Translation by Ms. Haruka Osada (Simon Fraser University)
On the unknown land of Africa, Rwanda, I needed to start the research from nothing and build the basis of a new clinical method; not with an academic institute (which makes the story a lot easier), but with local organizations and NGO groups, I need to try out the new action-based reconciliation model integrating Morita Therapy, collect data and and actually support the local Rwandan people. This is the mission for the year that I tasked myself.
I already knew that the life in Africa would be tough. I was prepared for the worst, and I was determined to accomplish my task. I can proudly say I am putting everything or more into the project, and I am trying my best.
But, honestly, I was not unexpecting it to be this hard. I thought I prepared myself well enough by travelling to many battlefields around the world. However, here in Rwanda, every day, every minute, and even every second is a moment of trial and error, patience and challenge. I feel that I am really pushing myself here.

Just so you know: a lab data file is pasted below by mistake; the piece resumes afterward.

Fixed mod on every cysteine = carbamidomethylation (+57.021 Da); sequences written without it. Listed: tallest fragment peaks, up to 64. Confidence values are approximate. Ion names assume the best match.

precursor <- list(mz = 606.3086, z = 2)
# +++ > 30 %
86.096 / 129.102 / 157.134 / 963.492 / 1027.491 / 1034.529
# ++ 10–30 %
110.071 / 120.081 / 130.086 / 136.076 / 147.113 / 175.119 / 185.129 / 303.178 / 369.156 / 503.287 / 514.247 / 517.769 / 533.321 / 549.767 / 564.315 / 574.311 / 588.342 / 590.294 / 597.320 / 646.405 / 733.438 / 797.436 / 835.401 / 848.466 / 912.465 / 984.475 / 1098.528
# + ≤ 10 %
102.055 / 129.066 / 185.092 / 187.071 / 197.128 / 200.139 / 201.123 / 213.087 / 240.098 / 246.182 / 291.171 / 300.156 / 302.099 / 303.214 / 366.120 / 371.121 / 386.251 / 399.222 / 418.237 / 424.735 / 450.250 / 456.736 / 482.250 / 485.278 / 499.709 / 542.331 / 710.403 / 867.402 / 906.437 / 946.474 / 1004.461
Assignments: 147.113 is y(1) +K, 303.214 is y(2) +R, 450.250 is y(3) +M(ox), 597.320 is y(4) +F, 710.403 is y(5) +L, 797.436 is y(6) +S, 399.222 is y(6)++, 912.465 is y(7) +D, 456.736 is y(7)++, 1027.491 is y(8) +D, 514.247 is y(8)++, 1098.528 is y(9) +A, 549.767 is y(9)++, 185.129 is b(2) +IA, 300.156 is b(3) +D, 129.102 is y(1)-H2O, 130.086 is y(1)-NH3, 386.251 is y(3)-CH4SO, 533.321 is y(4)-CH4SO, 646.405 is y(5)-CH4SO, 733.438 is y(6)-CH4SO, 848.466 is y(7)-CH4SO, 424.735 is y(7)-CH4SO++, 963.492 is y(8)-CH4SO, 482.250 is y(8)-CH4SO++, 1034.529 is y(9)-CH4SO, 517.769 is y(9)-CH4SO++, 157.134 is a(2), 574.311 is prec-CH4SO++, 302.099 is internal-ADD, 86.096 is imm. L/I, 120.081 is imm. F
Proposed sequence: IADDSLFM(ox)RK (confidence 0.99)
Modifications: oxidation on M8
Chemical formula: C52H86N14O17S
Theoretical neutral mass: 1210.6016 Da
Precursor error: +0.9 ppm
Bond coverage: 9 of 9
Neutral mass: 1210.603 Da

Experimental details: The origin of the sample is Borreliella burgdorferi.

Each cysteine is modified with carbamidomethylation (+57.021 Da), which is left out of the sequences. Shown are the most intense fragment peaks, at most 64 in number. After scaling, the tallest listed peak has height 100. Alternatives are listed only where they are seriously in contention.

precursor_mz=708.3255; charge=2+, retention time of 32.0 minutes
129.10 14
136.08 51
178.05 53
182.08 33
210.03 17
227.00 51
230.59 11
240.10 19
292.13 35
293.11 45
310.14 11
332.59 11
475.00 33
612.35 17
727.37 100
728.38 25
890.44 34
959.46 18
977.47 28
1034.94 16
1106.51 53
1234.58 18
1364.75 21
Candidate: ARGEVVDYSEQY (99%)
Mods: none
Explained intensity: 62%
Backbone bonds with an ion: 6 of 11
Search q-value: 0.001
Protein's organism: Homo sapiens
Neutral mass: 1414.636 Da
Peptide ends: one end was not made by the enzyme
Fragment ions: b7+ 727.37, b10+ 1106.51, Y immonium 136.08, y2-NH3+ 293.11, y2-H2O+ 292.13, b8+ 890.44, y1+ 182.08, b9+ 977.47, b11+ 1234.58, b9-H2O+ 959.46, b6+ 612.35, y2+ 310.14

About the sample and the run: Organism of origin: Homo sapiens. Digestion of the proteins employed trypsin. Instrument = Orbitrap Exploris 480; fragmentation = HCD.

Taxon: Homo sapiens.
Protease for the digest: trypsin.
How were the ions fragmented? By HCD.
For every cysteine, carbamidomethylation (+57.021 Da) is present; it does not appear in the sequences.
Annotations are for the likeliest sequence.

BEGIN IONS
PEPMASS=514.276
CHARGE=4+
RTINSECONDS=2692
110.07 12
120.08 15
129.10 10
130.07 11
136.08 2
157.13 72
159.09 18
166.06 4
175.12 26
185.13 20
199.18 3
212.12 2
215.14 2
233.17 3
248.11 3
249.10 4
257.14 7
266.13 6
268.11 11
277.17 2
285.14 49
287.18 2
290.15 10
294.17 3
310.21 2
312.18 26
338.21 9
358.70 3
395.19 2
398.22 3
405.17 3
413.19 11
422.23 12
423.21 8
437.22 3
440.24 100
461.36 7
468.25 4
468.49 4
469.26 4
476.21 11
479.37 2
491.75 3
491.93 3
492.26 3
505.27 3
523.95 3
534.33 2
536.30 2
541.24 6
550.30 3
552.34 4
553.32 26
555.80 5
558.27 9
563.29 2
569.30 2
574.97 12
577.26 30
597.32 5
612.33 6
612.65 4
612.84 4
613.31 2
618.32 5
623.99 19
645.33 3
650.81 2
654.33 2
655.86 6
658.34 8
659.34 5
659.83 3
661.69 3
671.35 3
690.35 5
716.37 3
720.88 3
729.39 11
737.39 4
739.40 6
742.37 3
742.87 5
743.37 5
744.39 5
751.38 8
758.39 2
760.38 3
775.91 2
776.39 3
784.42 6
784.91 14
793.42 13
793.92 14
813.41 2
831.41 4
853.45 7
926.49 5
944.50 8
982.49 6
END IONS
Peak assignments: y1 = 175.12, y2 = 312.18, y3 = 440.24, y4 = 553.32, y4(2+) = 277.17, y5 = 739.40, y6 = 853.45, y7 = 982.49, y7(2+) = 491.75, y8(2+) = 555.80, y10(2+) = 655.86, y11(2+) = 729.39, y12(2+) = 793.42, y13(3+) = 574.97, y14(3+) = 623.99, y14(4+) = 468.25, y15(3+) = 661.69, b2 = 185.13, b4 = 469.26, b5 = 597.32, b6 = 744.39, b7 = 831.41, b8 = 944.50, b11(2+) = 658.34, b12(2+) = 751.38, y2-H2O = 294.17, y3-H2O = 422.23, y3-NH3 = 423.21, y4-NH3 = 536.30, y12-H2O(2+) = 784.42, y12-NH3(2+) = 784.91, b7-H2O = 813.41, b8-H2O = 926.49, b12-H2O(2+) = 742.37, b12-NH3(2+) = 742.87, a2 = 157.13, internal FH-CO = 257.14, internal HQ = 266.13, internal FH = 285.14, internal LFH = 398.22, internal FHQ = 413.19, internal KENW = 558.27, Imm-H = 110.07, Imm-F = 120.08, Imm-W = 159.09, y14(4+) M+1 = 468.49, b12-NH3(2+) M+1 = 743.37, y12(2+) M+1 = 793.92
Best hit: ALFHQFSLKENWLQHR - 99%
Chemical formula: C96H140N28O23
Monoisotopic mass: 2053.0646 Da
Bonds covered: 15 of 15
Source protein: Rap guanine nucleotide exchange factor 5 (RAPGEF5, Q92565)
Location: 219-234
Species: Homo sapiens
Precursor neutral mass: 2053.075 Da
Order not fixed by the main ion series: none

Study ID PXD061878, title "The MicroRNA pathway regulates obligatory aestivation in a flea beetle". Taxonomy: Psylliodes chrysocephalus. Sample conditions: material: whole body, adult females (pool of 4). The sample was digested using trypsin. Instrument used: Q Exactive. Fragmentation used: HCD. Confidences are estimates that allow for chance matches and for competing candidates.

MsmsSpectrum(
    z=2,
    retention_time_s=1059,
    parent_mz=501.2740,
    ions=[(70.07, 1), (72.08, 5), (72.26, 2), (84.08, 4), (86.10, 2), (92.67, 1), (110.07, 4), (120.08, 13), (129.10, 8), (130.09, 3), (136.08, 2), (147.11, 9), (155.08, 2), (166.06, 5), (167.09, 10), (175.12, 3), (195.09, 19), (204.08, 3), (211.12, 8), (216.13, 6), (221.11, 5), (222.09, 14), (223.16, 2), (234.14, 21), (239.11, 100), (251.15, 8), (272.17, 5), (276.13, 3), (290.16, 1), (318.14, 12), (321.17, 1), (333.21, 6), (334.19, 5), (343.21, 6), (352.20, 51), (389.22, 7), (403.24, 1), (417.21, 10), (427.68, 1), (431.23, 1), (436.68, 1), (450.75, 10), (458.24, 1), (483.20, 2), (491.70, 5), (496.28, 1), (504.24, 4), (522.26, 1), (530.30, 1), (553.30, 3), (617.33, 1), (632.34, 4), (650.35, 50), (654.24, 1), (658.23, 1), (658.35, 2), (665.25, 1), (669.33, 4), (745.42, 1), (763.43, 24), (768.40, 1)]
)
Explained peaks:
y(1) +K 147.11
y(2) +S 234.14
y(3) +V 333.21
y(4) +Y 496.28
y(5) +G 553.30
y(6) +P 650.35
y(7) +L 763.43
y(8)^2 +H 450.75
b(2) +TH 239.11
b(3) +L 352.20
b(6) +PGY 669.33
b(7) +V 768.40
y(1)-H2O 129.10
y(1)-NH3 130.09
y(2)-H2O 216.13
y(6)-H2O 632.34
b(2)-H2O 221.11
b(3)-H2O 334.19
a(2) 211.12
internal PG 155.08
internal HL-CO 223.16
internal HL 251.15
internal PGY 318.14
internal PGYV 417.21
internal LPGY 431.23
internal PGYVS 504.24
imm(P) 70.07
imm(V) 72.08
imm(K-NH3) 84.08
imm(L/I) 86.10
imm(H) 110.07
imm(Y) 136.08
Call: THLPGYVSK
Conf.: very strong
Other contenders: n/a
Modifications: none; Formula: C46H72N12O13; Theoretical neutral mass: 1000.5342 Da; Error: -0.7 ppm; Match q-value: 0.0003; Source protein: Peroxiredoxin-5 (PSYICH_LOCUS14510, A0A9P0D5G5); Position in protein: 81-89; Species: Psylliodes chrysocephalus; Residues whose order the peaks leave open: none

It was a long way to get here. When I came here for the first time in September, 2011, I only knew one person who is an instructor at a local organization. With an introduction from him, I visited several local organizations to explain what I am working on, and tried to get their help.
Since Rwanda is still a small country in Africa, none of the organizations have enough resources to spare. Naturally, they would not cooperate unless they see value in the project; they make decisions based on profits and losses. There was no organization willing to support my project in the beginning – a research that costs their precious budget and labor. If you are not confident with what you have, you would not last here for even a month. In fact, there are many researchers and students who gave up in the middle and went home.